RIGHT NOW, climate change is a very topical issue, and rightly so. If the scientists are correct, we may all face some serious issues in the relatively near future, issues that cannot be ignored or dismissed as scaremongering.
Football has to ask itself what role it can play in combating climate change. We are told that there are three things that we most certainly do as a start: ensure we do not waste food; eat less meat like beef and lamb; and travel less by air. Although these three conditions may seem rather trivial, consider the impact on the football industry and the periphery of the game.
But first of all, we should ask how much energy it takes to put a game of football on. For a start, floodlit games must cost an awful lot to stage, cost-wise and in its energy usage. I recall reading a couple of years ago that the home of Arsenal, the Emirates has a battery storage system that can provide enough energy for an entire 90-minute match. Presumably, they are not the only club with this type of facility.
Increasingly, new stadiums are being built with ecology in mind. In Morro da Mineiro, Brazil, a football pitch has been constructed that uses human energy to power its lighting. It cost just US$ 100,000 to create and uses underground kinetic tiles that convert player movement into energy to power the lights. Given this is Brazil, the land of joga bonito, apparently the lights work even better when players apply some typically skilful Brazilian movement!
One of the most high profile club commitments to ecology can be found at Forest Green Rovers, whose New Lawn Stadium not only has the world’s first organic pitch, but also sources its power from 100 solar panels. All rain water is recycled and the catering at the club is 100% Vegan. The club has also announced a plan for a new, completely sustainable stadium, which is still to be approved.
Lower down the pyramid, Dartford FC’s new ground has caught the imagination of a lot of people. From the outside, Princes Park looks very attractive, with sleek lines and tasteful facades. It doesn’t look like the average bolt-together ground comprising modern corrugation and slabs of concrete. Some thought has clearly gone into it. Furthermore, it is low level, which we are told is aimed at reducing noise and light pollution. And, most strikingly, although I didn’t notice it myself when I visited Dartford, the entire ground has a sedum roof blanket, which, for the uninitiated, is a grass roof. In fact, almost every aspect of the stadium has been built in the name of ecology.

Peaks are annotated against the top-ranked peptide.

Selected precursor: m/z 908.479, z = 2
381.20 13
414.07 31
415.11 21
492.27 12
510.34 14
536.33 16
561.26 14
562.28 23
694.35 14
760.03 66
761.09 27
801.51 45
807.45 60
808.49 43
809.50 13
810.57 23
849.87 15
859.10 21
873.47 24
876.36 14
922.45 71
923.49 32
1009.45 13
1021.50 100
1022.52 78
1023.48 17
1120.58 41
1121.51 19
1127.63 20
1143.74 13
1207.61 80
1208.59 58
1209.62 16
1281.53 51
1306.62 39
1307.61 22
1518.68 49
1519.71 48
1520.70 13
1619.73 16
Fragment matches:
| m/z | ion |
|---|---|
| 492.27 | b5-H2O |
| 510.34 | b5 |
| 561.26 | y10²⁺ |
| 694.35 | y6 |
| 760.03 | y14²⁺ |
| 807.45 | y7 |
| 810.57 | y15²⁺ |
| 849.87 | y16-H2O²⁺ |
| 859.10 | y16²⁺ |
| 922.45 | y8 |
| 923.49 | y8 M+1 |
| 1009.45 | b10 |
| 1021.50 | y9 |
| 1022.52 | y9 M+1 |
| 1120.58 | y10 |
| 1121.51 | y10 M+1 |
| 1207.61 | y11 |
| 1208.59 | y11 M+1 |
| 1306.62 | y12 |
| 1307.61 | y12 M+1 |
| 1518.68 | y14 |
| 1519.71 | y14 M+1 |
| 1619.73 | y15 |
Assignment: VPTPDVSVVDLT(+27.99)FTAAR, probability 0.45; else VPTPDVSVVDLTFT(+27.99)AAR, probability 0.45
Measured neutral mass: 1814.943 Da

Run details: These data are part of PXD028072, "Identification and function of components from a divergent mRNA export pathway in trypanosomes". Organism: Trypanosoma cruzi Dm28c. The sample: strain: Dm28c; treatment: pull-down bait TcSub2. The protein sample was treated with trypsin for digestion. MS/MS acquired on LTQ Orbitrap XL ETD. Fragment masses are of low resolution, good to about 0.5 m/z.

Where there is a large football crowd, there is the potential for pollution, but in some countries, the discarded burger box or drinking cup is a thing of the past. In Japan, after a game, the fans recycle their litter and ensure they don’t leave anything behind. Before a game, “stadium sanitation” rules are displayed on the electronic scoreboard, ranging from rubbish disposal instructions and pleas to respect other spectators’ privacy. It’s typical of the Japanese and their self-discipline – this is no gimmick, it is a reflection of a way of life.
One thing we should perhaps ask ourselves is whether clubs really need to fly around the world for summer tours and ambassadorial friendlies. We know why they embark on these tours, in order to spread the love among the global franchise and in order to monetise their audience. But if flying is such a toxic pollutant, then surely we should start to ask (as they did in WW2), “is your journey necessary?”.
And if cattle farming and the production of beef is something that needs to be reined in, we could, eventually, see the demise of the dreaded burger. Football, indeed all sporting events, will need to find something else for the staple diet of football fans. The owner of Forest Green Rovers could provide some advice there!
There’s little doubt that we will need to alter the way we live in the future. The world’s resources are becoming scarcer, raw materials are getting consumed at an alarming rate and the weather seems to be becoming more extreme. Sometimes it is difficult to persuade politicians, corporations and governments that we must do something, but a 16 year-old from Sweden made people sit up and take notice. Football, as most popular sport and one of the planet’s most effective people attractors, could really help point the way for the rest of the world. The game as a force for good.